I’m not terribly familiar with Sunshine State News poll, but the numbers they find in Florida seem plausible:
A slipping economy has Floridians moving away from President Barack Obama and warming up to Republican Mitt Romney, a Sunshine State News Poll shows.The survey of 1,000 likely voters shows that 54 percent disapprove of the job Obama is doing while just 38 percent approve. That result tracks with Florida voters’ sour view of the economy, with 56 percent saying it has worsened in the past year. ”Clearly, the bleak economic landscape is not good news for Obama. This is quite sobering when you consider that the recession technically ended in summer of 2009, which really shows that people don’t believe we are out of the woods by any stretch,” said Jim Lee, president of Harrisburg, Pa.-based Voter Survey Service, which conducted the poll for Sunshine State News.
“Romney is clearly running as the ‘most qualified’ candidate to get the economy back on track, while candidates like Michele Bachmann and others are talking more about issues that play to the tea party base — spending, deficits, not raising the debt limit, etc.”Romney wins Republicans 74-14, while Democrats are voting for Obama 71-20, but independents are still up for grabs, with Romney leading 42-38,” Lee reported.
Obama’s nationwide job approval is 47 percent, but he continues to underperform in key battleground states like Pennsylvania (41 percent in a VSS poll taken in June), Florida, North Carolina, Ohio and others.In Florida, the president’s ratings were best among respondents who believe the economy has improved (54-42 approval). But that small cohort amounted to barely 13 percent of the persons polled.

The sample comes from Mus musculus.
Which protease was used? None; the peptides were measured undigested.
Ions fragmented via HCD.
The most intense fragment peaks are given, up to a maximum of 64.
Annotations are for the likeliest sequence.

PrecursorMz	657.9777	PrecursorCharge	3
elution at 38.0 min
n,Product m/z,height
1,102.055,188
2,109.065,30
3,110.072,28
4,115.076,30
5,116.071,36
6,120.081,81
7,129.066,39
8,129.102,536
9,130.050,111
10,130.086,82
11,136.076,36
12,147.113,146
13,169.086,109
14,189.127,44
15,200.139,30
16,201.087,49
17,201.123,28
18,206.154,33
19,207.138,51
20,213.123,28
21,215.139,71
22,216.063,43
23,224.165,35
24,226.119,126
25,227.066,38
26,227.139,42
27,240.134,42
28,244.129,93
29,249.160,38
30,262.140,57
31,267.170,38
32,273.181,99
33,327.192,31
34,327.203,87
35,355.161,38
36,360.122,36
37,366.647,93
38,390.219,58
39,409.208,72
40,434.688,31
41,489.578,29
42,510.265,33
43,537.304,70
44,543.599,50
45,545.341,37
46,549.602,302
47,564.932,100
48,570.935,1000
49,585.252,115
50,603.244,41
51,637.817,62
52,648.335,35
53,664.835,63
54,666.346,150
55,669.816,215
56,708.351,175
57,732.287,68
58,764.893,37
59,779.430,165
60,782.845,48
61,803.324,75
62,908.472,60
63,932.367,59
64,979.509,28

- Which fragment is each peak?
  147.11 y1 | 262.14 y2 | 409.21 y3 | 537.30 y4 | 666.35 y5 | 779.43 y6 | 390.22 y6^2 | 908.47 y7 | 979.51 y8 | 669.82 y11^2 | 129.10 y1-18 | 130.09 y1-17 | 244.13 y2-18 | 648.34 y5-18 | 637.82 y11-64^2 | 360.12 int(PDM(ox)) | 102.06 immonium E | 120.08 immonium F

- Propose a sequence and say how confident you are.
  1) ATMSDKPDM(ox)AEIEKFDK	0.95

For those wondering about the methodology:
This statewide poll was conducted July 5-7 with 1,000 registered likely voters for Sunshine State News. Only voters with prior vote history in general elections 2006 and/or 2008 were contacted. Interviews are randomly selected and conducted from a statewide voter file using our IVR (or automated) polling software which uses a pre-recorded voice to ask the questions, with respondents then instructed to score their answers by using their telephone key pads. Interviews are closely monitored to ensure a representative sample of Florida’s electorate is achieved based on geography, party affiliation, gender, age and other demographics; results are sometimes statistically weighted. The margin of error for a sample size of 1,000 interviews is +/-3.10 percent at the 95 percent confidence level, but higher for subgroups of respondents.
UPDATE: Last cycle, at least, Sunshine State News performed pretty well in its Florida polls:
In the Senate race, SSN’s late October poll had Marco Rubio ahead, 47 percent to 27 percent, with Rep. Kendrick Meek (D) at just 23 percent.
On Election Day, Rubio won the senatorial election with 48.9 percent of the vote to Crist’s 29.7 percent and Meek’s 20.1 percent.
In the governor’s race, they found Rick Scott 49 percent and Alex Sink at 45 percent. On Election Day, Scott won 48.8 percent and Sink won 47.7 percent.And they also polled Allen West’s congressional district, finding West leading Ron Klein 47-44 in a survey of likely voters conducted Oct. 17-19. West won, 54 percent to 47 percen